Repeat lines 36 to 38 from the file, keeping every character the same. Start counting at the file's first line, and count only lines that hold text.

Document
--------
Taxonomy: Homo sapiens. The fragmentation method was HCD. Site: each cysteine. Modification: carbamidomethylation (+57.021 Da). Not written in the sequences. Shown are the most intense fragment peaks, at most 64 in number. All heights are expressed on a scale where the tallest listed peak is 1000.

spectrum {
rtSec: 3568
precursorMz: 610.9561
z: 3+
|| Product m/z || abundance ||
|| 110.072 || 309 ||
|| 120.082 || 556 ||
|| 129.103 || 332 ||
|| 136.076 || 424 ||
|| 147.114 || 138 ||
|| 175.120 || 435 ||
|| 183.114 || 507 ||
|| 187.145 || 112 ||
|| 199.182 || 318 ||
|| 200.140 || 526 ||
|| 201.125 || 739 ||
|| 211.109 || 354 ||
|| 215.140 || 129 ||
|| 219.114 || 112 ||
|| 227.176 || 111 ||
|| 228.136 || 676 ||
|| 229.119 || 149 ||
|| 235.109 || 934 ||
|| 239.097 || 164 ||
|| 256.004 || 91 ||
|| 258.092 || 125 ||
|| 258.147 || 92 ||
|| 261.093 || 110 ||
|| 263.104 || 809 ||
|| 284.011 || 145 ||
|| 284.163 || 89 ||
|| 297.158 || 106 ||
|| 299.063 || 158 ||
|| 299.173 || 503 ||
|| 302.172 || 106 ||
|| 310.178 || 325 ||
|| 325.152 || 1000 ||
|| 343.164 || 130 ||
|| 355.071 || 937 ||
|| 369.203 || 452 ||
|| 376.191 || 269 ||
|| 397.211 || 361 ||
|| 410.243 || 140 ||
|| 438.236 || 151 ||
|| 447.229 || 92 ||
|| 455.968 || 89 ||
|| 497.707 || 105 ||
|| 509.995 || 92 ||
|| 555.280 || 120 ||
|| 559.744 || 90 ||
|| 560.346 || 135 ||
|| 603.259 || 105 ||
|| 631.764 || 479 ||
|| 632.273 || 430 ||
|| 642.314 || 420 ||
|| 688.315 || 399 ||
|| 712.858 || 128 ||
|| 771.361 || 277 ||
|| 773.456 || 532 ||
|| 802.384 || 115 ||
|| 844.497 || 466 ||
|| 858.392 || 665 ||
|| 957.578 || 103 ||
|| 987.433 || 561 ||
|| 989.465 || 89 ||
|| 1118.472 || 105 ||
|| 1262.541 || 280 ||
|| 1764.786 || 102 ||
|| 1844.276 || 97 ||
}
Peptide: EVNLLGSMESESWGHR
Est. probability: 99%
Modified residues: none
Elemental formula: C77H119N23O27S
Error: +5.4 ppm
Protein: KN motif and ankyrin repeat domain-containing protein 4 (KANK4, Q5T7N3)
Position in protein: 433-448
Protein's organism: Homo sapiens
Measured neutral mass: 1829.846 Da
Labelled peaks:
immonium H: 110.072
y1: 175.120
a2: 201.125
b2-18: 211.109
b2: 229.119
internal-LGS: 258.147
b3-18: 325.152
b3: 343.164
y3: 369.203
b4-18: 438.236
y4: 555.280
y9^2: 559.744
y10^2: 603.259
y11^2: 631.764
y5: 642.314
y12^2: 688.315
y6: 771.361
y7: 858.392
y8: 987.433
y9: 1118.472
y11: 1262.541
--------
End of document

|| 302.172 || 106 ||
|| 310.178 || 325 ||
|| 325.152 || 1000 ||